When Buying Cheap Wine, Opt For A Bottle Made From Organic Grapes

Red and white wine in glasses
Red and white wine in glasses - Rostislav_sedlacek/Getty Images

Unless you're hosting a dinner party for a group of master sommeliers, there's really no need to spring for the priciest bottle of vino on the rack. In fact, the price of wine often doesn't reflect its quality, so opting for a more budget-friendly selection probably won't result in ruining your dinner. It might, however, run the risk of ruining your morning. If you've ever enjoyed a glass (or three) of cheap wine in the midst of your revelry, chances are you've experienced that dreaded wine hangover (aka wine flu) the next day. But if you don't want to sacrifice your wallet whenever you're craving a hearty pour, you can save yourself a headache (in more ways than one) by grabbing an affordable bottle made with organic grapes.

Why? Well, simply put, organic wine has stricter regulations to meet during the production process and tends to contain fewer additives that people associate with headaches overall. On the lower end of the price spectrum, many mass-market products tend to include more additives, which serve as a money-saving shortcut to achieving a palatable flavor sans the need for expensive winemaking practices. Many cheap wines come loaded with added sugars for sweetness, tannins for full-bodiedness, and sulfites for shelf life. While all of these are naturally present in wine, lower priced, non-organic products tend to contain artificially added and higher amounts of them. That's not to say that each of those substances on their own are responsible for those infamous wine headaches, though.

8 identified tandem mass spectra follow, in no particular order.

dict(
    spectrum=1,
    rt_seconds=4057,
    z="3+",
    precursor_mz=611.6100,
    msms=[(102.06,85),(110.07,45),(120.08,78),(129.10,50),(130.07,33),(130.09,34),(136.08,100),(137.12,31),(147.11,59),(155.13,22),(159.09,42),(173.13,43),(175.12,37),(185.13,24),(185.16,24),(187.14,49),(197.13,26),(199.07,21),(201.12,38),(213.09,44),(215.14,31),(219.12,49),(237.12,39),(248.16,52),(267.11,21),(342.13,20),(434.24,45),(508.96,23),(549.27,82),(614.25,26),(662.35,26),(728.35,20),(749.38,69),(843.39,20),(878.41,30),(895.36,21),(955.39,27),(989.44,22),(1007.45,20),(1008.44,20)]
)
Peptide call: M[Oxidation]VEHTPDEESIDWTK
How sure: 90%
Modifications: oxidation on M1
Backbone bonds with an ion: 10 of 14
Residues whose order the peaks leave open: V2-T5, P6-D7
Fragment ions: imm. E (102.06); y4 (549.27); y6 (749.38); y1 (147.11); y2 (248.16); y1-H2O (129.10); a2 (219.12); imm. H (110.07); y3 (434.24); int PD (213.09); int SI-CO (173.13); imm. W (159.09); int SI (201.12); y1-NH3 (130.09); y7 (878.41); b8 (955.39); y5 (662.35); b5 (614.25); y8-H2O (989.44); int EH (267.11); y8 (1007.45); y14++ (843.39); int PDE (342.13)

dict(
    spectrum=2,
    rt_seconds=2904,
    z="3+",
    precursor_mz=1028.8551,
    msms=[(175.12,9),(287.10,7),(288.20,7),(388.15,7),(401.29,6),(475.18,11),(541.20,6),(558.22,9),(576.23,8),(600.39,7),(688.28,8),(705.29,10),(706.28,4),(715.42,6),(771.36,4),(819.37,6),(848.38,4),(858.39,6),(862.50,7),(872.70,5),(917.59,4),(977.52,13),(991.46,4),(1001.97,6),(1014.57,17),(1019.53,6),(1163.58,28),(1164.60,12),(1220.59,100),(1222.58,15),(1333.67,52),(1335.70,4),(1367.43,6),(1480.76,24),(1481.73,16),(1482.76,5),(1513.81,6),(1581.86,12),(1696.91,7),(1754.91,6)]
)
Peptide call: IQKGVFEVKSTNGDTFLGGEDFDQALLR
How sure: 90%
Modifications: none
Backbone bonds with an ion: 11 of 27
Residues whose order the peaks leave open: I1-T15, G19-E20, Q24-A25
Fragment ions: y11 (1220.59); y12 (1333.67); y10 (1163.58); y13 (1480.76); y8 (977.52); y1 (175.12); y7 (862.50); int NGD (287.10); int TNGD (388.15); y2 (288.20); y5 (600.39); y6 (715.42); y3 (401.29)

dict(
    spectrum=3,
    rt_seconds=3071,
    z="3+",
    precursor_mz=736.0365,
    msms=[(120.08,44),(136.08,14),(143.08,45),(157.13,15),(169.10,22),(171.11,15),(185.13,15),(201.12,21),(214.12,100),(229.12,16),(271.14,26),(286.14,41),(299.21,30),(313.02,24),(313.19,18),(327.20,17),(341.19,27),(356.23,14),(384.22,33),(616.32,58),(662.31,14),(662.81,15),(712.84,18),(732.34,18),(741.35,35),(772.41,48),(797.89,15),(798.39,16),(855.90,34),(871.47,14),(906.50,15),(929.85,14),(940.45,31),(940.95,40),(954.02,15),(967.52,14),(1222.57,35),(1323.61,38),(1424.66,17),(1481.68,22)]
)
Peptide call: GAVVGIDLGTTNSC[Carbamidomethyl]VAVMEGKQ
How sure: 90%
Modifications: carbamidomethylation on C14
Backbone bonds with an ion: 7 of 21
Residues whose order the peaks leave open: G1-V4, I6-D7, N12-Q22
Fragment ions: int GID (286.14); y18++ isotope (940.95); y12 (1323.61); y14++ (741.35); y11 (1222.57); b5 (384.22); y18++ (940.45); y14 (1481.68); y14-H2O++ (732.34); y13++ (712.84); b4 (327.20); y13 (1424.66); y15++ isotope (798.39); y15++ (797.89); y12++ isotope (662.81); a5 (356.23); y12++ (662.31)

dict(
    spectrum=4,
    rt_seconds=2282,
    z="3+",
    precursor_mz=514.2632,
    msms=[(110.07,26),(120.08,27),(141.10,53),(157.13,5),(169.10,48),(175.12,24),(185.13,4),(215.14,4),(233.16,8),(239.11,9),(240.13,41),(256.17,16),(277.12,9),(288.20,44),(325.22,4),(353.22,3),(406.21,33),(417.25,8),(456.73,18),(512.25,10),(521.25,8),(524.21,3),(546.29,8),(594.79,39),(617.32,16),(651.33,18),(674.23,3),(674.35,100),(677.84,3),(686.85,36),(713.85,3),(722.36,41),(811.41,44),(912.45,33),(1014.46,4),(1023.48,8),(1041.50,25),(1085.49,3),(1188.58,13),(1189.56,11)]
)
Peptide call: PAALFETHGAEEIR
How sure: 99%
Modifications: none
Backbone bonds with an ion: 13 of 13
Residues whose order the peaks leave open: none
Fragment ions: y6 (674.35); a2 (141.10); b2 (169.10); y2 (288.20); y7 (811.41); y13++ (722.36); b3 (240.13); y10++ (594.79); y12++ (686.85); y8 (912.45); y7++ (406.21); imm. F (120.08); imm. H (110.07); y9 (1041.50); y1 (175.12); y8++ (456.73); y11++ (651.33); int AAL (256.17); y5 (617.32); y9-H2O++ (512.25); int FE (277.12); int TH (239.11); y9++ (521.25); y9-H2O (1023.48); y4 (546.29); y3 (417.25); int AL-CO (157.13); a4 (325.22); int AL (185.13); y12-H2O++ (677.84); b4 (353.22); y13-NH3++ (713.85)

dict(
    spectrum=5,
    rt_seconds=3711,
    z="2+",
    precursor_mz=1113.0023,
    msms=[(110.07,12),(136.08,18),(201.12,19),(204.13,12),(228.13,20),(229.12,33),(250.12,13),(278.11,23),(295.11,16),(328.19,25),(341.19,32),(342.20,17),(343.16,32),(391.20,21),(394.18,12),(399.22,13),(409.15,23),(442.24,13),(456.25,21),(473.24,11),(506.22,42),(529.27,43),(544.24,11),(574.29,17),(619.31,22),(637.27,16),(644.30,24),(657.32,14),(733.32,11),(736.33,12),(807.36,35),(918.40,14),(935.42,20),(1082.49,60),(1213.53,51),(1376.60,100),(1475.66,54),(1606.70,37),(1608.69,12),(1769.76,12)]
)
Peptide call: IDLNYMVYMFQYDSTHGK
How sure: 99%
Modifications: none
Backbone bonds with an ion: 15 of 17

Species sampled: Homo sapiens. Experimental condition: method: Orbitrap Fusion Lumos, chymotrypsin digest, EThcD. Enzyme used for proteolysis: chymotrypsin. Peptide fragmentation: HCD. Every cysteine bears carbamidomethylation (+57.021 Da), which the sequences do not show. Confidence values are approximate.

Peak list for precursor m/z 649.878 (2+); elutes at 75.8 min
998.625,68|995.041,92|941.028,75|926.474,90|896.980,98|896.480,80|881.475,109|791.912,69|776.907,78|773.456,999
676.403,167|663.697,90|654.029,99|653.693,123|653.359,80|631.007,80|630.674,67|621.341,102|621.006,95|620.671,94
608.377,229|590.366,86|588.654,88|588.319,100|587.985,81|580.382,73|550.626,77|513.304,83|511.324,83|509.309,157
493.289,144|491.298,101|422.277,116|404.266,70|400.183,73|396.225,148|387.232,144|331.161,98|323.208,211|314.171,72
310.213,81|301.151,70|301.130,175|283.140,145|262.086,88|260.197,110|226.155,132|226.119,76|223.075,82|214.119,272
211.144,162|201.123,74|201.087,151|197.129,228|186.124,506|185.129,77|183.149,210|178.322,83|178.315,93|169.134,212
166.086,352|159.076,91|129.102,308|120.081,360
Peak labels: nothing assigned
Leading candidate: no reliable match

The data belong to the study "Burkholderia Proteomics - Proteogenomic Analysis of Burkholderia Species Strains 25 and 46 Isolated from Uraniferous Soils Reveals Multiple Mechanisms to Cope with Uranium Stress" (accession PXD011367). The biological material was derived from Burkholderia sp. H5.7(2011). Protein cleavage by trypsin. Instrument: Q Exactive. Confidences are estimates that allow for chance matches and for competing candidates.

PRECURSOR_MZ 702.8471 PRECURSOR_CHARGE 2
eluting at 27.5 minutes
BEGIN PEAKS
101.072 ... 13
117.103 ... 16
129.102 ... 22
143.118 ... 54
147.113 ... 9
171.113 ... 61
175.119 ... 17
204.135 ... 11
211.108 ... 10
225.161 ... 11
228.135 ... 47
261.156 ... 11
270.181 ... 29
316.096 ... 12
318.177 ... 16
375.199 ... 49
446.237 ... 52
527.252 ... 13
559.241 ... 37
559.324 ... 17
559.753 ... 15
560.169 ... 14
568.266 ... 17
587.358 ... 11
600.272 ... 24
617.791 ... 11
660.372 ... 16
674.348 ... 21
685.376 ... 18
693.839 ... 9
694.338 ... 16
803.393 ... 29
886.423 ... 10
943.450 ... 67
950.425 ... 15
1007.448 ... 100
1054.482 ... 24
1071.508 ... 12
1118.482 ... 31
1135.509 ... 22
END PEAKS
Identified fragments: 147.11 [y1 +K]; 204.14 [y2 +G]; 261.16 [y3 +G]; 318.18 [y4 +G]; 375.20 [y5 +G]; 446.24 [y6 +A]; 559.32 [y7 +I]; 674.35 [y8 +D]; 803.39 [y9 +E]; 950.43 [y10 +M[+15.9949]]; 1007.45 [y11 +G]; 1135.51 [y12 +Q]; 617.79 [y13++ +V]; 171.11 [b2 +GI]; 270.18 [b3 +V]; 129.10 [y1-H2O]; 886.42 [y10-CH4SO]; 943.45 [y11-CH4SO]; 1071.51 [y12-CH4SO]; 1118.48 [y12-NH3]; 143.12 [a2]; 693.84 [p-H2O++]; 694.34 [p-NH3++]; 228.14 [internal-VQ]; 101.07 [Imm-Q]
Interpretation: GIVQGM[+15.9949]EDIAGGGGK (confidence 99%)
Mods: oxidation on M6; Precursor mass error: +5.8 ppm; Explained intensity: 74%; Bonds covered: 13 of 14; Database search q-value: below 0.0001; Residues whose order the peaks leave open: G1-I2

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Cheap Organic Wine Will Have Fewer Triggers Than Other Cheap Wines

Hand holding a bottle of wine
Hand holding a bottle of wine - Hispanolistic/Getty Images

Although sulfites, natural preservative compounds in wines, have long been blamed for those rough effects, evidence suggests this is a myth. So, while organic wine produced in the U.S. must not contain any extra sulfites added by the producer, that alone won't have much of a bearing on your hangover unless you have a sensitivity. However, the lack of additional sulfites may affect the wine's taste, texture, and aroma. (It's also worth noting that organically classified wines in Europe and Canada may still contain added sulfites, even if they are made with organic grapes.) Excess sugar, however, has been said to worsen hangovers, while the way the body processes tannins can lead to headaches.

Another consideration is that to qualify as organic, the grapes used to make wine must be grown without the use of chemical-laden herbicides, pesticides, and fertilizers. Indeed, Sharp Magazine drinks columnist and "Hungover" author Shaughnessy Bishop-Stall even posits that the pesticides used in standard grape-growing may have something to do with those harsh migraines. If so, organically grown grapes, by their very nature, might be why organic wine tends to minimize the morning-after effects.

Since affordable organic wine tends to contain fewer potential triggers than regular cheap wine, that's reason enough to stick with it. So the next time you head to a place like Trader Joe's for budget-friendly wine, keep an eye out for an organic label. You might be glad you did in the morning.

Read the original article on Tasting Table